My journey from a coal-dust childhood in Newcastle to a Frierian future as an English teacher, had taught me that no person, nor set of knowledge, was more important than another. But some were, and remain, more powerful than others. Giroux helped me understand, and deconstruct, my role as a gatekeeper. Feminism more generally and educators like bell hooks helped me understand how education works to reproduce disadvantage and priviledge. But I'd also learnt that institutions and educators could exercise choice in terms of the relationships they formed to the knowledge, cultures, histories, biographies, identities and languages that students bring to the learning exchange.

But back to the story of "recognition".

The "fine wine" attitude I met when I first joined the HE sector was something I had to try to understand when a new era began at UWS and I was tasked with the development of the UWS Policy on the Recognition of Prior Learning by the then new DVC Professor Chris Duke, who was appointed to the first (and only) Chair of Lifelong Learning at UWS Nepean. As an adult educator, and an inspiring leader, Chris Duke intrinsically understood the need for "the university" to rethink itself within the lifelong learning discourse. Read this archival record of his thoughts in 1997. Note his reference to accredited prior and work-based learning which reflected the work that was being done at the time in the UK concerning APL (Accreditation of Prior Learning).

More in my next post!

Valuing professional practice and lifewide learning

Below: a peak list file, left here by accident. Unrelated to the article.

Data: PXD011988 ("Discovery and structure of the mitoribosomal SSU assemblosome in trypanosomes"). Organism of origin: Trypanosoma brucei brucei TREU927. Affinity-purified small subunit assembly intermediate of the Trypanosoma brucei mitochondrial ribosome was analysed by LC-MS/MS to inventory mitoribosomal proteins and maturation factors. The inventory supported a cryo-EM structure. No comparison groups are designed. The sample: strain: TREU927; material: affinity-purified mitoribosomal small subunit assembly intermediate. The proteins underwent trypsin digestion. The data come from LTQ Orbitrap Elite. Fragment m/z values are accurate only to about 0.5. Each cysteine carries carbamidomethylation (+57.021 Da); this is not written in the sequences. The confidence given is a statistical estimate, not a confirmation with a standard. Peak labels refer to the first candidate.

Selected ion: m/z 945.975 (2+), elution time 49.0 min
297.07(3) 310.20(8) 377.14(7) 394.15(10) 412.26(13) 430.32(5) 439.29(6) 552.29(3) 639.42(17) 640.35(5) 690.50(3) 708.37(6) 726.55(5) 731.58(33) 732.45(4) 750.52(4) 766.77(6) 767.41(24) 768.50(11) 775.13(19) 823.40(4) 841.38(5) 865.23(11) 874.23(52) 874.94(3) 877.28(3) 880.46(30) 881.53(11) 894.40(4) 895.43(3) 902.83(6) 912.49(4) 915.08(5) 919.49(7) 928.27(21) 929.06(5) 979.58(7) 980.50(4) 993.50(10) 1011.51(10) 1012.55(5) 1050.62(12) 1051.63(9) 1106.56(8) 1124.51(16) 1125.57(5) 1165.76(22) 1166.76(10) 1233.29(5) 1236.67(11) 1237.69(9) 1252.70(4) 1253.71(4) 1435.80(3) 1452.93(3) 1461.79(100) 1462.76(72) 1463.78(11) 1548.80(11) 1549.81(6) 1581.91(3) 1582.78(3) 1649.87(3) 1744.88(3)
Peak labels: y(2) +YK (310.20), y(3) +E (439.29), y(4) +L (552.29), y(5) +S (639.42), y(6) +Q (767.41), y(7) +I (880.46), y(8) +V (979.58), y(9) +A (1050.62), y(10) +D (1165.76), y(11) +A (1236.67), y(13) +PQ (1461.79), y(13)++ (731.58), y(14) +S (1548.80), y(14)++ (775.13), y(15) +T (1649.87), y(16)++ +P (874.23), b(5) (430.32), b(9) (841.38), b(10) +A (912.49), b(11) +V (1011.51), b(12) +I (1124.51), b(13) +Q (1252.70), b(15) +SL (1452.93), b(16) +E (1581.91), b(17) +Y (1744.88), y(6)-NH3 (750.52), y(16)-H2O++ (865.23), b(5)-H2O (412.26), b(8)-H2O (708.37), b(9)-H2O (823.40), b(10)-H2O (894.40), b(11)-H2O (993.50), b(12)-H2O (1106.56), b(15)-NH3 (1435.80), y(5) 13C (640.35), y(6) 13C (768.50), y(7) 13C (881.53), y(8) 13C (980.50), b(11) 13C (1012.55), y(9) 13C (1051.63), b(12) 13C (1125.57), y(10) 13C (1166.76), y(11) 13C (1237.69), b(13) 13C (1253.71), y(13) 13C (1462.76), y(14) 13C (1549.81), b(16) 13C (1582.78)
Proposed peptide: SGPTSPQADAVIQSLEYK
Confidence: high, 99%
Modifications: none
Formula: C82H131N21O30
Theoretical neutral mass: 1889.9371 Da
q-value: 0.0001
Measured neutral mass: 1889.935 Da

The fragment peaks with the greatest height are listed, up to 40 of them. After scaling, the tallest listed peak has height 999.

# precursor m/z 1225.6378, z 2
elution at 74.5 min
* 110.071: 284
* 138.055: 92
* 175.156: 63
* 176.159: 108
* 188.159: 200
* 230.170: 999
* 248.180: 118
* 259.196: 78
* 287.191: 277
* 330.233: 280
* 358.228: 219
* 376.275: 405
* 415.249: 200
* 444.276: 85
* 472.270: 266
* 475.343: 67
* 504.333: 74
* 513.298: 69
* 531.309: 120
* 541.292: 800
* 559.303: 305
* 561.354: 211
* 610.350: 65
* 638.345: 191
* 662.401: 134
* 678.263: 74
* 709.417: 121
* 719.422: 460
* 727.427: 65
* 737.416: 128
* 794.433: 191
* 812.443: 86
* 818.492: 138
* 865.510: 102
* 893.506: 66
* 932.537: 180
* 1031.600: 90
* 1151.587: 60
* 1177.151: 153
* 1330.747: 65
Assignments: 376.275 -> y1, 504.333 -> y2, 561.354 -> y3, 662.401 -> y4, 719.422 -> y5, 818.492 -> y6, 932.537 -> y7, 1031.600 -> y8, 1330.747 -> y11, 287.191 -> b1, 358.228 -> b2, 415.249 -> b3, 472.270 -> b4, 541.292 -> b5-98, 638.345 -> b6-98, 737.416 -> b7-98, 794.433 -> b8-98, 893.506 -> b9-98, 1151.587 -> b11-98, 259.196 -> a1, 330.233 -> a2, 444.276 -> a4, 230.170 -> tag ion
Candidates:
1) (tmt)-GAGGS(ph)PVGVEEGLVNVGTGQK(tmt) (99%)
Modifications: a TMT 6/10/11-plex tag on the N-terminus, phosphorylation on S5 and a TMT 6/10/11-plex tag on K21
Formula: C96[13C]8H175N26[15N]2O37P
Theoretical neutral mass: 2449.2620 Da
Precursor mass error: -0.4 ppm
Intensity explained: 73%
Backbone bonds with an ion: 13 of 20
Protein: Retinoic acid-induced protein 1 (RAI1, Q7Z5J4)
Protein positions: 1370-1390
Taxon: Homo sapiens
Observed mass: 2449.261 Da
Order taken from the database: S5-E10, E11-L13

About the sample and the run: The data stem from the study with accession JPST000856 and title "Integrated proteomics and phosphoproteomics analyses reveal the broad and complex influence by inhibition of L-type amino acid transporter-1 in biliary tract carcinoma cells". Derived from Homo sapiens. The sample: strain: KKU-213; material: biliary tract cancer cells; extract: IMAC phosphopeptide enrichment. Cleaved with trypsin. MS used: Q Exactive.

In 2002, with Ingham and Wagner, I conducted research using secondary data, to understand the status quo of information about the Recognition of Prior Learning on the web in Australian Universities. As the abstract stated: Recognition of prior learning (RPL) information on 38 Australian universities' websites was analyzed, with the following results: (1) research on universities' use of technology for student-institution interaction was lacking; (2) terms and definitions used for RPL were inconsistent, hard to find, or required a high level of knowledge; and (3) usefulness varied widely. The study confirmed other research being conducted at the time that the recognition of prior learning in Higher Education was, by and large, poorly promoted to adult learners (Childs et al) and poorly offered to students (Whelan et al).

The rapidly growing "APL" (Accreditation of Prior Learning) agenda that was taking place Europe and the UK, simply did not exist in Australia. It still doesn't. Charles Darwin University is a marked exception to this statement, both in 2002, and in 2011.

Why is RPL important in the "blended and flexible learning" discourse? It is important for a number of reasons.
1. The "lifewide learning" discourse remains incomplete if it does not theorise and encompass student's lifewide learning beyond the institution.
2. The "lifelong learning" discourse remains incomplete if it does not theorise and encompass student's lifelong learning beyond the institution.